Using a constexpr static member of a reference as template argument

  • A+

I'm trying to figure out whether GCC or Clang interpret the C++17 standard differently / wrong here.

This is my code, which does compile using GCC 8, but not using Clang 6:

struct BoolHolder {     constexpr static bool b = true; };  template<bool b> class Foo {};  int main() {     BoolHolder b;     Foo<b.b> f; // Works      BoolHolder & br = b;     Foo<br.b> f2; // Doesn't work } 

I wonder why that is. Obviously, b.b is a valid constexpr (or the first Foo<b.b> wouldn't be valid). Is br.b not a valid constexpr? Why? The object or the reference itself should have nothing to do with it, since we're accessing a static constexpr member here, right?

If this is really not valid C++17, should the fact that GCC doesn't even warn me (even though I enabled -Wall -Wextra -pedantic) be considered a bug?


Clang is correct. References are evaluated "eagerly" in constant expressions, so to speak. [expr.const]/2.11:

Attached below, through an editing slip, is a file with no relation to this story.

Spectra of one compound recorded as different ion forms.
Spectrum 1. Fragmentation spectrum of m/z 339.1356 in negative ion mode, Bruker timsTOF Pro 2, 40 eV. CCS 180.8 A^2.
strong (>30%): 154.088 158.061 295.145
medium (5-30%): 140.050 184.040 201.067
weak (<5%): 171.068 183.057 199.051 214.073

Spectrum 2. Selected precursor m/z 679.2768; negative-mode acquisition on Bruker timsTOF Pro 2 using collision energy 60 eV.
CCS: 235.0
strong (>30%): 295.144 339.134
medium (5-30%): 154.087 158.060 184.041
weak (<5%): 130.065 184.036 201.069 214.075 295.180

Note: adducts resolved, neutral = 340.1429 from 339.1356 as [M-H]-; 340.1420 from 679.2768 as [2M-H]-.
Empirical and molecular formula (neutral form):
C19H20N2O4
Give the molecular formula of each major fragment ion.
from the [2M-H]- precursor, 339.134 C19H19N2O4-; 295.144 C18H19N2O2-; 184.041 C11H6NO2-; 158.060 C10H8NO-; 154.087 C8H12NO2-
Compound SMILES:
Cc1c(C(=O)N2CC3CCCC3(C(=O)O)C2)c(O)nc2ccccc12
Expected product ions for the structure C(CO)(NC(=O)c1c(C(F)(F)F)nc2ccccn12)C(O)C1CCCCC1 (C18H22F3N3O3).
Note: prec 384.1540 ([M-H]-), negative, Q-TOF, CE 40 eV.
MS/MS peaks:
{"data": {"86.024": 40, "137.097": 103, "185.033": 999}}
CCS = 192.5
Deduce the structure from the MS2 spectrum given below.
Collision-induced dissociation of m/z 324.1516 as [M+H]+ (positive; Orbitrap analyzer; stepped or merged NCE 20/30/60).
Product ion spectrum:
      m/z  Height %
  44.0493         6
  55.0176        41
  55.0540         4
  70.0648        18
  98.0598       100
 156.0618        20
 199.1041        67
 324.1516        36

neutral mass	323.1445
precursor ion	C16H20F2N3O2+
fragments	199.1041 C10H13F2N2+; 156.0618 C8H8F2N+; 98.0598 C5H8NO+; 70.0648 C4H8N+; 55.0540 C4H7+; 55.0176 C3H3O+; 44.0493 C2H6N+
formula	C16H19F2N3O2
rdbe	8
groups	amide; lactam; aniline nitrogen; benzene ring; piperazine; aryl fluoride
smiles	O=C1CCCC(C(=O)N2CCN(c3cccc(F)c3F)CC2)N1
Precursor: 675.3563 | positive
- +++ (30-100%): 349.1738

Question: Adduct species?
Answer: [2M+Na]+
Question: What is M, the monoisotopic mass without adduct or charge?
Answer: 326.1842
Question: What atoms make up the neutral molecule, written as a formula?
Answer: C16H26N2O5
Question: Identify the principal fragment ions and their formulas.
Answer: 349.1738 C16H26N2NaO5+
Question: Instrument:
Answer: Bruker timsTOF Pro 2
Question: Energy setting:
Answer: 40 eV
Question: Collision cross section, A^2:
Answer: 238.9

An expression e is a core constant expression unless the evaluation of e, following the rules of the abstract machine, would evaluate one of the following expressions:

  • [...]
  • an id-expression that refers to a variable or data member of reference type unless the reference has a preceding initialization and either
    • it is initialized with a constant expression or
    • its lifetime began within the evaluation of e;
  • [...]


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